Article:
The partnership represents months of discussions with Portland Mayor Charlie Hales. “We get a lot of questions about, ‘What is going to be the fate of Airbnb and cities?’” Chesky tells Fortune. “I wanted to proactively put together a vision for how we can work with cities.”
The proposal to collect taxes also marks the first official attempt to address some of the company’s vexing tax issues.
Last October, Chesky publicly said that Airbnb believes its hosts should be paying local taxes. But he says it’s complicated to mandate that they do; coming to any agreement, the company has found, involves partnerships, complicated red tape, and in some cases changing laws to make it possible. “It’s shockingly complicated and takes a lot of work on both sides,” he says.
Under the current Portland proposal, it will be up to hosts to decide whether to charge the tax — and whether to raise their prices to account for it. “I think they’ll have to make the decision of what they do with the pricing,” he says. “It’s not a huge amount.” ‘
But the Portland deal is the first of a new model Chesky hopes to export to other cities — a handful at first, then dozens, then perhaps “a lot more in a long-term scalable way.”
A key element to the Shared City initiative is that its concepts and principles can be adapted and molded to each city’s specific needs. Some cities might need help with homelessness, for example, while others’ priorities may be attracting tourism or drawing funding for the arts or, yes, collecting taxes — all goals Airbnb is prepared to leverage its community and footprint to help with.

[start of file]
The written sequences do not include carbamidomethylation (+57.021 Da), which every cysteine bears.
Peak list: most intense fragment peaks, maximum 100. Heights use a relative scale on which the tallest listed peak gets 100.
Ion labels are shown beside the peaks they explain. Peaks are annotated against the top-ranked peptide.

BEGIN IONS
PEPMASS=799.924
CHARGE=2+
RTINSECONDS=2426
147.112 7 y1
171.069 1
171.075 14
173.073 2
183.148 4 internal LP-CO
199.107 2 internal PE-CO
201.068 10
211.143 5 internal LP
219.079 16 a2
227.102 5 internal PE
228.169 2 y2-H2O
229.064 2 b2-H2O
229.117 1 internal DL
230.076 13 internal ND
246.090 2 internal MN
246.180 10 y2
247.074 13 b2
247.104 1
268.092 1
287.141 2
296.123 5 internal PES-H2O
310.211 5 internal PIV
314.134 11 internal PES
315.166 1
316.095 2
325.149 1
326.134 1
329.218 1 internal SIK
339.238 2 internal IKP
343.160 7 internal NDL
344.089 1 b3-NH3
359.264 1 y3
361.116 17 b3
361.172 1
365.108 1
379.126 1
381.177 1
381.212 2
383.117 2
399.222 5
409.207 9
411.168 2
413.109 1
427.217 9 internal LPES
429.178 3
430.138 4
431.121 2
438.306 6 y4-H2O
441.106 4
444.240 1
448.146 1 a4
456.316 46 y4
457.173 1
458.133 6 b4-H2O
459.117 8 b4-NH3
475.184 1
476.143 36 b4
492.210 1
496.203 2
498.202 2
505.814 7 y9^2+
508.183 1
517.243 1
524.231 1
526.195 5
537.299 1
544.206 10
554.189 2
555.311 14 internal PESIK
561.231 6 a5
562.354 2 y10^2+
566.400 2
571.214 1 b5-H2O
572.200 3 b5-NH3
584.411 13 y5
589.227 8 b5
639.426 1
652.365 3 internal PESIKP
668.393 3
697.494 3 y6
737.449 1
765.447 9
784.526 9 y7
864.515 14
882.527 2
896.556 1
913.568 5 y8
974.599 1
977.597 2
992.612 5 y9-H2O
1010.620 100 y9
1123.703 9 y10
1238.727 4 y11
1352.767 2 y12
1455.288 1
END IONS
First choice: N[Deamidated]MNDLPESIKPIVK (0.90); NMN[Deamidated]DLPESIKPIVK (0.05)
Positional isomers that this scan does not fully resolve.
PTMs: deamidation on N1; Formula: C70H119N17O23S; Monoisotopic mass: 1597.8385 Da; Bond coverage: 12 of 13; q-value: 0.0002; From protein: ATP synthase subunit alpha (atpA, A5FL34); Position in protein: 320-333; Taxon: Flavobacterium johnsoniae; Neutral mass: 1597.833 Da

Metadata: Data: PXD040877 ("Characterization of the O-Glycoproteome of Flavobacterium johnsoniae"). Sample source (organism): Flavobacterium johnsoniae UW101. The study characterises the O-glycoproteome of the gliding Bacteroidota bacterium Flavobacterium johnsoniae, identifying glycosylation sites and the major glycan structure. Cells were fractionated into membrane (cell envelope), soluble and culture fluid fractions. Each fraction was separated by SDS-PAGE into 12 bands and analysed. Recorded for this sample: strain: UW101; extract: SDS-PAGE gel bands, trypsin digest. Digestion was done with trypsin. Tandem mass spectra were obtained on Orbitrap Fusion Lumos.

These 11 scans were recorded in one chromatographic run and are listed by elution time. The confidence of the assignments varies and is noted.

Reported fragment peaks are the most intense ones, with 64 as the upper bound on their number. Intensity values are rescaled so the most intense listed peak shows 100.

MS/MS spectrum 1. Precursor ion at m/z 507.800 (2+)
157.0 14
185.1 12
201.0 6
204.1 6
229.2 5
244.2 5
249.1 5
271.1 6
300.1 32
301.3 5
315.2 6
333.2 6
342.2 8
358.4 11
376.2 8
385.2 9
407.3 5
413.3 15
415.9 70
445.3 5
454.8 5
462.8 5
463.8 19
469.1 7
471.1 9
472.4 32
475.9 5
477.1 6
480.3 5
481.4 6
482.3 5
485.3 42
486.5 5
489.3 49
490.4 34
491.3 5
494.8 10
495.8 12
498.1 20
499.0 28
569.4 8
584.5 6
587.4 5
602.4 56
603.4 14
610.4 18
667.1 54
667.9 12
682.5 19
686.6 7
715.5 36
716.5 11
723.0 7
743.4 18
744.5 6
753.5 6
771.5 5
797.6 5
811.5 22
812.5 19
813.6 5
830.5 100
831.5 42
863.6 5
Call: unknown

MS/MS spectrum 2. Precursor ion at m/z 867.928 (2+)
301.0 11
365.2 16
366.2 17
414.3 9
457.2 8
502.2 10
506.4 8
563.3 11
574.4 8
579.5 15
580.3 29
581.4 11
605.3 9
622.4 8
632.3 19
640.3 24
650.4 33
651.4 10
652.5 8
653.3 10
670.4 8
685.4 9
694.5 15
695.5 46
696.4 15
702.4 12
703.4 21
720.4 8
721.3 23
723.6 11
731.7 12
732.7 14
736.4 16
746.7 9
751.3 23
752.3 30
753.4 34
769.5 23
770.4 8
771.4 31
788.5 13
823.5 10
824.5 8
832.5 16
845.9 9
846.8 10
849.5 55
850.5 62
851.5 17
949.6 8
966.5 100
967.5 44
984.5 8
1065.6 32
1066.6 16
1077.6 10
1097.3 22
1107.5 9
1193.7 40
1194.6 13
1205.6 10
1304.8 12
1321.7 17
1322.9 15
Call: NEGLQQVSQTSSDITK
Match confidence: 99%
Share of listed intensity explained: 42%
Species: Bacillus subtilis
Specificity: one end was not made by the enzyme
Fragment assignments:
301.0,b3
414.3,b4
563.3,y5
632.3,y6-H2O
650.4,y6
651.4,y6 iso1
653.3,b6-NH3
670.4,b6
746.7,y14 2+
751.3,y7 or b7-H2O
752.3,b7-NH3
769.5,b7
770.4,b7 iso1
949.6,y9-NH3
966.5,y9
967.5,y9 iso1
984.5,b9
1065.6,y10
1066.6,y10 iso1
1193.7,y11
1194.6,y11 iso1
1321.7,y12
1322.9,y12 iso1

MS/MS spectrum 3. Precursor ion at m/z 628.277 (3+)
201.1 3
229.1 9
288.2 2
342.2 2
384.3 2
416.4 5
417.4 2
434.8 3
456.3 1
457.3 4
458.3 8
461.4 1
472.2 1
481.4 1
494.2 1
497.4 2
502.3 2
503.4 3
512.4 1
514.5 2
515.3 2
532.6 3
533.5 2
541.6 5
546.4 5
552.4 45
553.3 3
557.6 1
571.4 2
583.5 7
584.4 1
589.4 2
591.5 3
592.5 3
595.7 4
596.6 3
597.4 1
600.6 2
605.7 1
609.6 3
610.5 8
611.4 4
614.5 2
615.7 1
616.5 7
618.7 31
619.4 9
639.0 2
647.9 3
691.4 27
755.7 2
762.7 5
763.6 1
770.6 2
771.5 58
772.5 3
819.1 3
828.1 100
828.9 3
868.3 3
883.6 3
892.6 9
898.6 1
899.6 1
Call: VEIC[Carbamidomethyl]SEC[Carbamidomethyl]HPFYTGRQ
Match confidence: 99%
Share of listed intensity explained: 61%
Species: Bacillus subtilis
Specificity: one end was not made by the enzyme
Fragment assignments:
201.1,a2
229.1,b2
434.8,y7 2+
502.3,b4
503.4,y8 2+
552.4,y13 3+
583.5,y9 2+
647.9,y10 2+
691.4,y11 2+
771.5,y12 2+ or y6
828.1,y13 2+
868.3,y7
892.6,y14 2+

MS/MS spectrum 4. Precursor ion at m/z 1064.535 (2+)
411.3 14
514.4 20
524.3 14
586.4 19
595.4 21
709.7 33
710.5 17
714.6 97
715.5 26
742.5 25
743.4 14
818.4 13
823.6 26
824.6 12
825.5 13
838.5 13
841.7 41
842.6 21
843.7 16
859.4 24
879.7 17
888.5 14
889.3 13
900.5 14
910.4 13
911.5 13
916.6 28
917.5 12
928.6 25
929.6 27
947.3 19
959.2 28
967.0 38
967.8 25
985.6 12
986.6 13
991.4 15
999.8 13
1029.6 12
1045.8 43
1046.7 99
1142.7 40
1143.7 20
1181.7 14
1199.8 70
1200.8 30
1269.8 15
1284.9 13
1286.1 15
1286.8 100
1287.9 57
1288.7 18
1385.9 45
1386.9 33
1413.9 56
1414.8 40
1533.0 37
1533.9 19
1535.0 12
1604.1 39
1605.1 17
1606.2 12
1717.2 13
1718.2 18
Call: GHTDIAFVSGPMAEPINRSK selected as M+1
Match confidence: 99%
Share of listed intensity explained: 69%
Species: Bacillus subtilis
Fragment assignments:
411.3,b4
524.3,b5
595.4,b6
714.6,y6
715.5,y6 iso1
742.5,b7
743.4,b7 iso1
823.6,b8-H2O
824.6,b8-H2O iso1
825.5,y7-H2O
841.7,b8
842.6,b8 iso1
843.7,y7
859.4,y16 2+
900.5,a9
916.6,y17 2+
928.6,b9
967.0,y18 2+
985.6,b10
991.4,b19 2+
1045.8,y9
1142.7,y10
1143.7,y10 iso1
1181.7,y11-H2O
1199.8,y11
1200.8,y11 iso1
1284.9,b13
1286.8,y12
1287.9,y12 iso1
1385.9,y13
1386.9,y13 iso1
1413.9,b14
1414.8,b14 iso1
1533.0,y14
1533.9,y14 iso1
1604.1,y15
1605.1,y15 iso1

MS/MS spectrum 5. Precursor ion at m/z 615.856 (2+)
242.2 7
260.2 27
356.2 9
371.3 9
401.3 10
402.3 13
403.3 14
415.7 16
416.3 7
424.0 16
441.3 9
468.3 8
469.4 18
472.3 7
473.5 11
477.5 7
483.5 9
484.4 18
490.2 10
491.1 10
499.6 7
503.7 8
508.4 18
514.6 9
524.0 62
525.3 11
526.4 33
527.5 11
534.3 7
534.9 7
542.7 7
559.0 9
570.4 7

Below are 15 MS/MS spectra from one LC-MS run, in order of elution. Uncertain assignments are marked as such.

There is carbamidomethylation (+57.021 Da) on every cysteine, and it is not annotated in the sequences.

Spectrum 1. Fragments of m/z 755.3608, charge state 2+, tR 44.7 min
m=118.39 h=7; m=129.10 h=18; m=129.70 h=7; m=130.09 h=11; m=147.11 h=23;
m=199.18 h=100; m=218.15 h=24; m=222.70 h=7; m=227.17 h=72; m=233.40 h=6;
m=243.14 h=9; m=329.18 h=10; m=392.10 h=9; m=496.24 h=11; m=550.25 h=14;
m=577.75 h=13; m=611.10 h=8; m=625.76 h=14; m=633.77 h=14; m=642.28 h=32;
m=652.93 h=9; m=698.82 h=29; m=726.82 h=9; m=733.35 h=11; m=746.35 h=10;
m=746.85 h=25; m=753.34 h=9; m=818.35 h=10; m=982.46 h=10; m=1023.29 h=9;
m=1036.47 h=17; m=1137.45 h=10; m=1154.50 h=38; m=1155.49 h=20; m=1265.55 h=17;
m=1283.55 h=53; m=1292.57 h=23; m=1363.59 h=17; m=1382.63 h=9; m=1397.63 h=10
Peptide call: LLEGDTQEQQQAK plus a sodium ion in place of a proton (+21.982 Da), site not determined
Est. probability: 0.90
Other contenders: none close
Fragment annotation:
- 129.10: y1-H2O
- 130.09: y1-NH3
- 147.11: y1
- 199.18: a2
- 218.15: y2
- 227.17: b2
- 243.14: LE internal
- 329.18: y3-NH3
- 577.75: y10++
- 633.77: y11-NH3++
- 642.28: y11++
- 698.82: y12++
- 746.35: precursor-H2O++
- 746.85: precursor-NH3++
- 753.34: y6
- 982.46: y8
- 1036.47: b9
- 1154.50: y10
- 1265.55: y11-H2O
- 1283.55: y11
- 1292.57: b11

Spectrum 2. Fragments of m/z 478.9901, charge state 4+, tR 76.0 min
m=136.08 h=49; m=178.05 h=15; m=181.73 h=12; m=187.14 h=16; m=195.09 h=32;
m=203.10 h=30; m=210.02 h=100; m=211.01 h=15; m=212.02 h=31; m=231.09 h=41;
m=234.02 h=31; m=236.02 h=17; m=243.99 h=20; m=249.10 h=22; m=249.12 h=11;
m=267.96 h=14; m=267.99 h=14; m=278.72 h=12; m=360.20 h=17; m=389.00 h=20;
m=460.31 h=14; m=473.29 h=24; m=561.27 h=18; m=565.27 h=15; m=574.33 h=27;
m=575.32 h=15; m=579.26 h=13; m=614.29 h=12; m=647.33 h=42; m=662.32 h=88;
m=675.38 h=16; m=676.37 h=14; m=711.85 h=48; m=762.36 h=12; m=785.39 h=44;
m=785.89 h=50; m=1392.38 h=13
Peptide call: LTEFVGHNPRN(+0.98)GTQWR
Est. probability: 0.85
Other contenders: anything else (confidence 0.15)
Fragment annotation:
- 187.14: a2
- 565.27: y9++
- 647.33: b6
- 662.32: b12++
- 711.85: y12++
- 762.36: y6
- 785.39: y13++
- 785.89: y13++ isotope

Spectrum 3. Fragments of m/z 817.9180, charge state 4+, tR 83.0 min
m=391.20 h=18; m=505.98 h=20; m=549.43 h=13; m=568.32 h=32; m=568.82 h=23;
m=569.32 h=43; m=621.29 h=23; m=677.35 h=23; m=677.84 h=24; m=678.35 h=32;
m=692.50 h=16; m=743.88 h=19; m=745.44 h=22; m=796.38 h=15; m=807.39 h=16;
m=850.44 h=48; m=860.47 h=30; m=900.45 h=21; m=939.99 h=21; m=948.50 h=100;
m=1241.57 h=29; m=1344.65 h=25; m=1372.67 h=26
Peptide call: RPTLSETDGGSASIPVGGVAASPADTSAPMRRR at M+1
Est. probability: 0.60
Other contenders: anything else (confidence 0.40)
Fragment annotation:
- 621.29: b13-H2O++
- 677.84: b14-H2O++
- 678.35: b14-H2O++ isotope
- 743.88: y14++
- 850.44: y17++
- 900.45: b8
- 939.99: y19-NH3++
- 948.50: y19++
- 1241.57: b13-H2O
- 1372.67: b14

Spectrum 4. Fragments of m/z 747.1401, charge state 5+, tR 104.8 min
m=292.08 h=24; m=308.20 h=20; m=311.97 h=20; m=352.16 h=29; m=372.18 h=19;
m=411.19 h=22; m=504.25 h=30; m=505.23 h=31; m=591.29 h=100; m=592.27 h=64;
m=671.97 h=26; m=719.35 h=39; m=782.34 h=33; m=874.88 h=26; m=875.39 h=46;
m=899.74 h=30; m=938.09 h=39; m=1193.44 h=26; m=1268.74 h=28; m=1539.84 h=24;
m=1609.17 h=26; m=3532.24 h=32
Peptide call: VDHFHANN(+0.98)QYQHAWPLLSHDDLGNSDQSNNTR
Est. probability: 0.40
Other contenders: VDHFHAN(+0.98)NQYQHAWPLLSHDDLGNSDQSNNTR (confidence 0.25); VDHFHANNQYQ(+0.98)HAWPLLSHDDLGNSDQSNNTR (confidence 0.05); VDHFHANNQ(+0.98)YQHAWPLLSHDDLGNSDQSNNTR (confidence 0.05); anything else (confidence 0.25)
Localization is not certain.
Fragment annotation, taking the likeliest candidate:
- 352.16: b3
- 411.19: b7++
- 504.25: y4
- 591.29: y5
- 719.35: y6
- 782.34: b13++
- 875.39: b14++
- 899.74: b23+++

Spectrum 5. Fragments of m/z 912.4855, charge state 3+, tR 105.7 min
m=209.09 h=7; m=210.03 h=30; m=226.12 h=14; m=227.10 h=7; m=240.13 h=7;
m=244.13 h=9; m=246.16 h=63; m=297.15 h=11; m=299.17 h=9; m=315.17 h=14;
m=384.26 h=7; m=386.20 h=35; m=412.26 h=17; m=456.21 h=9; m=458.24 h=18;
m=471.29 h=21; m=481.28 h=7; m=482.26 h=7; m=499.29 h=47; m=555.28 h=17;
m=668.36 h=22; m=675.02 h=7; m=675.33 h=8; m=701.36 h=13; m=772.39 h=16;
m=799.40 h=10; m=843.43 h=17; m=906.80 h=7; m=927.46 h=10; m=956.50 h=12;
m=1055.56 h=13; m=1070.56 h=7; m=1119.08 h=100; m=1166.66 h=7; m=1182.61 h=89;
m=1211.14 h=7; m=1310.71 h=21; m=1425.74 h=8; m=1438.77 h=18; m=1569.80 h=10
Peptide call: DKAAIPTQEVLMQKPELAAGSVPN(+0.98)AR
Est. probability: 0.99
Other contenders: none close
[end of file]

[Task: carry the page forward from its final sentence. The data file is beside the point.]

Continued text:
Chesky says the company has had discussions with a half-dozen cities already and hopes to sign up “a handful” more by this summer.
Many tech companies have become enamored with urbanism of late — witness Tony Hsieh’s redevelopment of downtown Las Vegas, the new social network for neighborhoods, Nextdoor (“neighborhoods were the original social network,” the startup says) or the carefully designed urban elements of Facebook’s campus. But with this new array of public-private partnerships, Airbnb is getting deeper into the weeds. The Shared City program comes out of the company’s civics team, a division headed by Molly Turner, Harvard-educated urban planner (see the essay Turner wrote about being an urban planner in the tech world).
In May, Airbnb will be a main sponsor of Jane’s Walk NYC, a weekend-long festival of guided walks that celebrate the legacy of the urban activist Jane Jacobs. Chesky himself has been reading up on urban planning books; his manifesto explaining the concept goes back to the origin of cities and calls them the “original sharing platforms:” “They formed at ancient crossroads of trade, and grew through collaboration and sharing resources.”
The Shared City venture is also the result of Chesky talking to hosts and holding meet-ups in various cities over the past year asking members of the Airbnb community what they cared about. “The idea kind of came out of real life,” he says. He penned the Medium post over the New Year holiday this year while traveling through Asia.
“I really, really want to have a great relationship with cities,” he says. “The last thing I want to be is in an antagonistic place with them,” he says. “We want to enrich the cities and neighborhoods we serve.”
Chesky says he first thought about calling the program “Model City” but thought “Shared City” was a better representation of the company’s overall mission.
“We wanted to do something proactive in a city to show what’s possible,” he says. “I hope this shows what more is possible.”